Only the Lord can say, Job well done, good and faithful servant, for it is only He that knew us before we were ever born, and the plans that He has for us.

You are a wonderful and loving daughter to have such concern for your Mom.
I remain in prayer for your peace, continued strength, and discernment during this time of turmoil.

A very good message on this subject is by Pastor Jentzen Franklin titled, The King Has One More Move; which you can find on youtube -you'll want to see the video that's 34 mins. as it has a miraculous section at the very end not seen on the shorter versions.
Helpful Answer (1)
Report

Praying for for and your Mom, trunner0. (((((hugs))))).
Helpful Answer (0)
Report

My mom is still hanging on she's not eating speaking hardly moves can't swallow yesterday as I sat holding her hand it was time to go when I tried to let go she lifted her hand and grapped mine their were tears in her eyes it was the most heartbreaking thing I've experienced
Helpful Answer (1)
Report

How do they know if they have dementia?
Helpful Answer (0)
Report

As I said in a previous post, and highly recommend, Google Anita Moorjani. Her story is so amazing and will make you or your loved one feel so much better about death and what comes next.
Helpful Answer (0)
Report

I've seen it many times. People do not want to live, but they don't want to die, either. It makes sense if we think of two major divisions of the brain -- that involved in more instinctual things and that involved with higher function. One might think that life has become too hard, too full of suffering, and there is no point to go on. However, the other part of the brain is only concerned with keeping life going. So a person can end up not knowing what they want to do, live or die. And dying is so final.

When people attempt or succeed at suicide, their body actually tries to stop them from killing themselves. If it is a gunshot, the hand tries to pull away at the last moment. It is almost impossible to stab oneself, because the hand pulls back at the first pain. (So people have to fall on their knives or swords.) If taking a poison, the body tries to throw it up. Life and death can wage war in the same individual. It is like creating its own purgatory.

Death is personal and final. We say a person is at peace with the idea when the body has worn down to the point where there is no longer conflict. The thinking mind says suffering is too great and the basic mind agrees that engine has too many miles on it and is ready to open the door to the other side. Only a person who is dying can know that time.
Helpful Answer (1)
Report

ChristinaW -- what an informative, inspirational and touching post.
I have personally not understood not just seniors but also terminally ill patients who say they do not want to live, attempt suicide and are obviously miserable, yet they will be the first person to say, "call an ambulance, give me my medication" or will accept treatments. It just makes me come to the conclusion that they spoke in anger or outright lied when they made comments that they want to die or not ive that way. The will to live is very strong in many people as has been witness at many times throughout history. I also believe in some cases that holding on is not just facing the reality of heaven/hell/no longer being around and the final act of passing on but also in some stong-willed individuals is it a way to prolong the suffering of those around them.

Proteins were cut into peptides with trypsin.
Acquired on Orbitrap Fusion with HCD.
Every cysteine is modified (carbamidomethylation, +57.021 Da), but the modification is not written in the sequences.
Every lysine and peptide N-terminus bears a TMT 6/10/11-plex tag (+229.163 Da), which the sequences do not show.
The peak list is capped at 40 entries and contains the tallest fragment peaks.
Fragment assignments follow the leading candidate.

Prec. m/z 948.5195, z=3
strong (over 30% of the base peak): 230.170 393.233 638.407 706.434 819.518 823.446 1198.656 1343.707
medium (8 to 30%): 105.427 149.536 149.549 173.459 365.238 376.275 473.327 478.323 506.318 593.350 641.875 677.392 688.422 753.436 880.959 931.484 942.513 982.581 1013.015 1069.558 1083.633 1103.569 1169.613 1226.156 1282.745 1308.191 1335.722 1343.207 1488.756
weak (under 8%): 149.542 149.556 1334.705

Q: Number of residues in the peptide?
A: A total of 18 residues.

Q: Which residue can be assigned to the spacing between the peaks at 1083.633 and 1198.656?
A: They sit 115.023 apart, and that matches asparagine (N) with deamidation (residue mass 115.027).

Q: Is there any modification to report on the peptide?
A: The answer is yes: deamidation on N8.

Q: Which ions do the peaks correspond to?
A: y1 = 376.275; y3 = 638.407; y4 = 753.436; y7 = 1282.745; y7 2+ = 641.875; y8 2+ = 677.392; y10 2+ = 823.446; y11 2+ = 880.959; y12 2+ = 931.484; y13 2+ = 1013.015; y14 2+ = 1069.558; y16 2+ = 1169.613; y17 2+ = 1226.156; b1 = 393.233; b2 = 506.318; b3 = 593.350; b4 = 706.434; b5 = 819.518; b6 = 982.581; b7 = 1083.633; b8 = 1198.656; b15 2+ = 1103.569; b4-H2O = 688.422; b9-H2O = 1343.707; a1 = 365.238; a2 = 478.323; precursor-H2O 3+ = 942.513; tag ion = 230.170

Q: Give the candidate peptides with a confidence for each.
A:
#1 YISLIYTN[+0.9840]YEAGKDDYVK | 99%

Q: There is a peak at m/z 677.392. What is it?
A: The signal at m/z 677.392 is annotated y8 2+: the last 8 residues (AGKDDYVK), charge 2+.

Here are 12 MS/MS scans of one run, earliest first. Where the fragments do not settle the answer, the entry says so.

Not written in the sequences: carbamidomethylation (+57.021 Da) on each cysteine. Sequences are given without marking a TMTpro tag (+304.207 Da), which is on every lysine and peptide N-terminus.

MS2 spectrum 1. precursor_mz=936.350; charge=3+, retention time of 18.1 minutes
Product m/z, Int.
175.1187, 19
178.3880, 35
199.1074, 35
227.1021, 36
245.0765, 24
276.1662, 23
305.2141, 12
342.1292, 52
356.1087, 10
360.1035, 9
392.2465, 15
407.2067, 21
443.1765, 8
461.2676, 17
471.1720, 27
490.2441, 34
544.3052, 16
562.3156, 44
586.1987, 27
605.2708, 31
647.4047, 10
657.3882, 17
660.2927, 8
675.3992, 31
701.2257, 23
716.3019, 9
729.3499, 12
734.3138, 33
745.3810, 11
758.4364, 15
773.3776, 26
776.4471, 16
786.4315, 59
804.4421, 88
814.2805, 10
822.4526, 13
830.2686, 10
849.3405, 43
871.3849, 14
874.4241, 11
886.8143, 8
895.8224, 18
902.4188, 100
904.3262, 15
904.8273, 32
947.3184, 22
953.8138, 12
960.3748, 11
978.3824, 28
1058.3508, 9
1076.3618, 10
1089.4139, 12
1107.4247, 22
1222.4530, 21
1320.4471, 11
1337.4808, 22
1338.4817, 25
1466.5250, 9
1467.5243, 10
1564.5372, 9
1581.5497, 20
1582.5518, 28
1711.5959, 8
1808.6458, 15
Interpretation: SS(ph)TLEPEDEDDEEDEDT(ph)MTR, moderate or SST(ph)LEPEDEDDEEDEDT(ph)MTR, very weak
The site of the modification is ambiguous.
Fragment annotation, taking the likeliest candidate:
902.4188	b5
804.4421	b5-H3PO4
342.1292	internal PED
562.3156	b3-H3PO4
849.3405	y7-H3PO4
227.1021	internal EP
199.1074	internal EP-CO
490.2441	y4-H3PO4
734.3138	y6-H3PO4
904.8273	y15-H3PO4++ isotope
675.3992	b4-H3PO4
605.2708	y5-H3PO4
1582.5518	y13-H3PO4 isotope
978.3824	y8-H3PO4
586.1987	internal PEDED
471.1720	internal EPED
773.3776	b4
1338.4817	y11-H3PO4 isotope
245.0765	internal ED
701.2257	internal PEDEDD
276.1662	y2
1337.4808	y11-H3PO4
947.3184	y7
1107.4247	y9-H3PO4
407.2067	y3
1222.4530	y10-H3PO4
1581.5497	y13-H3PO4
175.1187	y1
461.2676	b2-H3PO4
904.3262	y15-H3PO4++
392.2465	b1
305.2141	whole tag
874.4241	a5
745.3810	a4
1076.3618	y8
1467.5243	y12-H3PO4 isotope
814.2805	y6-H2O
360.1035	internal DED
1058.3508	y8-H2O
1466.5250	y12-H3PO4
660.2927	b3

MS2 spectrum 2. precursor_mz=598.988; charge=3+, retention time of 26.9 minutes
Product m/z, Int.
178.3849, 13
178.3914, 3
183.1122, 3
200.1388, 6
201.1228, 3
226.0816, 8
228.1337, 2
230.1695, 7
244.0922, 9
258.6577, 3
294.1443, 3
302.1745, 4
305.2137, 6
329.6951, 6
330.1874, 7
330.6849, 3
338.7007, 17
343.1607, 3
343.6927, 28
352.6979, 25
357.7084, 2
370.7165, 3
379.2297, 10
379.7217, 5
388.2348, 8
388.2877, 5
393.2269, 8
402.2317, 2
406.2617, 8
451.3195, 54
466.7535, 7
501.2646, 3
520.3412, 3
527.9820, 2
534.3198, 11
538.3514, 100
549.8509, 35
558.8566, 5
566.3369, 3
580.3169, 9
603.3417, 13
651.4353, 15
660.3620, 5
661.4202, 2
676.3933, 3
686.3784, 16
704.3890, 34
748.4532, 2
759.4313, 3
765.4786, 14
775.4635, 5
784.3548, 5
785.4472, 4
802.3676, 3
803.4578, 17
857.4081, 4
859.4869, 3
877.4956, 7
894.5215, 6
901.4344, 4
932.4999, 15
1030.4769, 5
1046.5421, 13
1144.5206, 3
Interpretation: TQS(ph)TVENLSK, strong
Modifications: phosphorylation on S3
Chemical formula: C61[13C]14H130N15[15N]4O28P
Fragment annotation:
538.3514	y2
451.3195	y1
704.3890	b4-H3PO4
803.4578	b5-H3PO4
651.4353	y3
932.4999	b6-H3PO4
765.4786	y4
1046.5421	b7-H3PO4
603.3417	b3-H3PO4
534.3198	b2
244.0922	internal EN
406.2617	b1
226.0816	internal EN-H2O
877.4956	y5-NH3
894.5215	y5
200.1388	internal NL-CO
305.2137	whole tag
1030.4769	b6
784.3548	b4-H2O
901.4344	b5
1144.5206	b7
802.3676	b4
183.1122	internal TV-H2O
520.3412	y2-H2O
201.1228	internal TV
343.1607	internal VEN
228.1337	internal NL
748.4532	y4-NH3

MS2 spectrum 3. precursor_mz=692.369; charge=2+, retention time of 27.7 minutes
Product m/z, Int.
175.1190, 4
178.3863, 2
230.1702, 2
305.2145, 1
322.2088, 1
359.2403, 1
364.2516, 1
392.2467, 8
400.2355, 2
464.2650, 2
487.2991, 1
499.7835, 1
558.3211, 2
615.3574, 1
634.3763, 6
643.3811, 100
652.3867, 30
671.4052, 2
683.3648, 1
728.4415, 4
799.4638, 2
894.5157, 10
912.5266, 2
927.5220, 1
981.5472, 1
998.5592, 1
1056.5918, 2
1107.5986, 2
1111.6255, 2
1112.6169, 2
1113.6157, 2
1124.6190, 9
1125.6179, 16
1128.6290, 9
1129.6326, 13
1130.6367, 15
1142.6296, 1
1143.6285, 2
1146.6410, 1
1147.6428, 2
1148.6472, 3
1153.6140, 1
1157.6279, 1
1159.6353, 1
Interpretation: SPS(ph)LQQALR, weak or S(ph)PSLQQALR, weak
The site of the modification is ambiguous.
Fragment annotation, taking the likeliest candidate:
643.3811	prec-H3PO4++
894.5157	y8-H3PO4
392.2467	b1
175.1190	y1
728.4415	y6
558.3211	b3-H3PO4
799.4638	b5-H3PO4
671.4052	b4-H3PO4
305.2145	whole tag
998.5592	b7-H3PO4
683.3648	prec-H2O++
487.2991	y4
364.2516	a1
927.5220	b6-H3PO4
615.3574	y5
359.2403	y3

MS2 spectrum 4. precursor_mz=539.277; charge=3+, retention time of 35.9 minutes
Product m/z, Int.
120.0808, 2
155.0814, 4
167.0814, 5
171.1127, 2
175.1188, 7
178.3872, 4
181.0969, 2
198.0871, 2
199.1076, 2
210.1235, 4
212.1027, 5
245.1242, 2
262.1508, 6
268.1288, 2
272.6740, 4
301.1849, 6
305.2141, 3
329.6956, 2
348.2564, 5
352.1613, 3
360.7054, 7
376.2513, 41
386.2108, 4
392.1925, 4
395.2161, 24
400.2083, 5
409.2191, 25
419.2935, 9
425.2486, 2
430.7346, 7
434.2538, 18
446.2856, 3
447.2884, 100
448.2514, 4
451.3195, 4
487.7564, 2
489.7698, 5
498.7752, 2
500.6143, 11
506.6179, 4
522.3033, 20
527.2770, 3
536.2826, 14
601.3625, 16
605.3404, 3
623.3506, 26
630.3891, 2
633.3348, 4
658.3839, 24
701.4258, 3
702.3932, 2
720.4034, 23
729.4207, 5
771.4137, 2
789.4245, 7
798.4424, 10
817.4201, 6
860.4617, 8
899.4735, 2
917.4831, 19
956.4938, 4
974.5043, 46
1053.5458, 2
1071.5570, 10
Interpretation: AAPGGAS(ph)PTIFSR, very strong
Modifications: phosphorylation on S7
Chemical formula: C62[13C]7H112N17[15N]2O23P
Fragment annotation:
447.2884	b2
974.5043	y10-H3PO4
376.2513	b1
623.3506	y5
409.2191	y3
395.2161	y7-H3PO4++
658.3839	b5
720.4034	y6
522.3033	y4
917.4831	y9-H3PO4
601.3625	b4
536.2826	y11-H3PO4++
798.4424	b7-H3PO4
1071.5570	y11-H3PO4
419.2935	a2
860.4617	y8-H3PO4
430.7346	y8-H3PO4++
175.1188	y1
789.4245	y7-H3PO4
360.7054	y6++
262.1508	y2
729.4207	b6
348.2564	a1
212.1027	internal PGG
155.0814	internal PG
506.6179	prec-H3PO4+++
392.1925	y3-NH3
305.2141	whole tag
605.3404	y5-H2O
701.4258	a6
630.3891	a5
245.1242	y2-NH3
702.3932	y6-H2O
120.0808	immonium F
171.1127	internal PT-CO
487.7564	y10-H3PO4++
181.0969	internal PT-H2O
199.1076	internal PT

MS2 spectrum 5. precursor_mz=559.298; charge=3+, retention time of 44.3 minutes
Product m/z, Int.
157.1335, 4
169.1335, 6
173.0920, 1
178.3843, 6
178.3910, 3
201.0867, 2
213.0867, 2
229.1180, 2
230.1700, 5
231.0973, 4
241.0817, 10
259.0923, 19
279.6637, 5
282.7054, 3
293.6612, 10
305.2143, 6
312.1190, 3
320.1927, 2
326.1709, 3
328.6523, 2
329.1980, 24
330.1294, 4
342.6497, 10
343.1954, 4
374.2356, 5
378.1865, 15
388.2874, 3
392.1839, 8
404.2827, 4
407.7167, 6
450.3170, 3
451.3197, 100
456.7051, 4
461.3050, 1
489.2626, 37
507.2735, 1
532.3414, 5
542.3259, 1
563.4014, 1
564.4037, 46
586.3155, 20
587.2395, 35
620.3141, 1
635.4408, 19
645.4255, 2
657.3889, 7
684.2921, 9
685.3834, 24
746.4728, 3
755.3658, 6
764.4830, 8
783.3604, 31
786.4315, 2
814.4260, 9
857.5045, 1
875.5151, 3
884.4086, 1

Helpful Answer (1)
Report

Perhaps her lessons are not complete? It is a mystery and not up to us.
My Mother is 95 and cannot walk, talk, or move. Her appetite is good and all other vital signs are normal. She said many times throughout her life that she was "not going anywhere." Until she could not express herself, she would react with anger if I had Joyce Meyer on the TV, or told her I was praying for her. One day last year I was taking her for a walk in her wheelchair and I thought she said she didn't want to live like this. I tried to be reassuring without being preachy, but she started yelling Shut Up! Shut Up! over and over. Seriously, it was like a bad broken record. That's when I figured maybe she had not made peace with her mortality yet. Lol.
Sometimes I think the lesson is for others as well, those taking care of the elder, the damaged relationships between other family members, etc.
This life is more complicated than we know, so patience and " what will be, will be" is the attitude I have learned to adopt. Personally, I can't wait to get to Heaven, but I'm not afraid, either:) xo
Helpful Answer (4)
Report

Your Mom's journey is hers and hers alone. Please do what you can to help but understand it is not your journey. She will make the decision when she's finally suffered enough. You do not have to suffer with her. I speak from true experience. Love.
Helpful Answer (5)
Report

This question has been closed for answers. Ask a New Question.
Subscribe to
Our Newsletter